The resulting hypersphere is characterized by a center $\mathbf{a}$ and a radius $R > 0$ as distance from the center to (any support vector on) the boundary, of which the volume $R^2$ will be minimized. The center $\mathbf{a}$ is a linear combination of the support vectors (that are the training data points for which the Lagrange multiplier is non-zero). Just as the traditional formulation, it could be required that all the distances from data points $x_i$ to the center is strict less then $R$, but to create a soft margin again slack variables $\xi_i$ with penalty parameter $C$ are used. The minimization problem then becomes:

After solving this by introduction Lagrange multipliers $\alpha_i$, a new data point $z$ can be tested to be in or out of class. It is considered in-class when the distance to the center is smaller than or equal to the radius, by using the Gaussian kernel as a distance function over two data points:

You can see the similarity with the traditional two-class method, the algorithm by Schölkopf and Tax and Duin. So far the theoretical fundamentals of Support Vector Machines. Lets take a very quick look to some applications of this method.

Applications (in Matlab)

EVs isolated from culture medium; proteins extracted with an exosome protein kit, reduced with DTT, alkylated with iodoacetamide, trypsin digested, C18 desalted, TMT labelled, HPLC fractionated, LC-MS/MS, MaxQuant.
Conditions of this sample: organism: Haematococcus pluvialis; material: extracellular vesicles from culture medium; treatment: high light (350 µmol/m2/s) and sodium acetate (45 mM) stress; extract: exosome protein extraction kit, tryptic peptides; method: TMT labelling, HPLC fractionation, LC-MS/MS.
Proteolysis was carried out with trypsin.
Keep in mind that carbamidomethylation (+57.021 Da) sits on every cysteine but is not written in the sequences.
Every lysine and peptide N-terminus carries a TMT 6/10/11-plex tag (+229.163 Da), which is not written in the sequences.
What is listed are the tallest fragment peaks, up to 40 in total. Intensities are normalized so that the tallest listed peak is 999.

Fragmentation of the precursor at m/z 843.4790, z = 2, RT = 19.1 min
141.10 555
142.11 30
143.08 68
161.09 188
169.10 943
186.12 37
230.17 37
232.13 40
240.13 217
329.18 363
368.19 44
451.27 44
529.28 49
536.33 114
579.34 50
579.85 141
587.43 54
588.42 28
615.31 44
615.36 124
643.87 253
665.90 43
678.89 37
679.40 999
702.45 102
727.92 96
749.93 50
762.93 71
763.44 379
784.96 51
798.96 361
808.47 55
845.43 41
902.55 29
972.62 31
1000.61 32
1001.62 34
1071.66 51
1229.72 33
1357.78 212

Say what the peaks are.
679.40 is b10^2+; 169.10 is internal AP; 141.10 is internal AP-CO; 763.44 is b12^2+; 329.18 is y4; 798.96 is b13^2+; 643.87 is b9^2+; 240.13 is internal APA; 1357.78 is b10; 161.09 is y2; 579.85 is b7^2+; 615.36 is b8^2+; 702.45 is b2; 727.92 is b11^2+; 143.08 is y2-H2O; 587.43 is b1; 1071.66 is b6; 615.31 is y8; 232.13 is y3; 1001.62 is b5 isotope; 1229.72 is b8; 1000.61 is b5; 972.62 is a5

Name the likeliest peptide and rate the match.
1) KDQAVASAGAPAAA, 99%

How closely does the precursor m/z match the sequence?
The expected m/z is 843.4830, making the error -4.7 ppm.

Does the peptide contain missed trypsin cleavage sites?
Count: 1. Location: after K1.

A very good and much used library for SVM-classification is LibSVM, which can be used for Matlab. Out of the box it supports one-class SVM following the method of Schölkopf. Also available in the LibSVM tools is the method for SVDD, following the algorithm of Tax and Duin.

To give a nice visual clearification of how the kernel mapping (to feature space $F$ works), I created a small Matlab script that lets you create two data sets, red and blue dots (note: this simulates a two-class example). After clicking, you are able to inspect the data after being projected to the three-dimensional space. The data will then result in a shape like the following image.

Application to change detection

As a conclusion to this post I will give a look at the perspective from which I am using one-class SVMs in my current research for my master thesis (which is performed at the Dutch research company Dobots). My goal is to detect change points in a time series data; also known as novelty detection. One-class SVMs have already been applied to novelty detection for time series data. I will apply it specifically to accelerometer data, collection by smartphone sensors. My theory is that when the change points in the time series are explicitly discovered, representing changes in the activity performed by the user, the classification algorithms should perform better. Probably in a next post I will take a further look at an algorithm for novelty detection using one-class Support Vector Machines.

Update: GitHub repository

Currently I am using the SVDD method by Tax and Duin to implement change detection and temporal segmentation for accelerometer data. I am using the Matlab dd_tools package, created by Tax, for the incremental version of SVDD. You can use my implementation and fork it from the oc_svm github repository. Most of the functions are documented, but it is under heavy development and thus the precise workings differ from time to time. I am planning to write a good readme, but if you are interested I advise you to look at the apply_inc_svdd.m file, which creates the SVM classifier and extracts properties from the constructed model.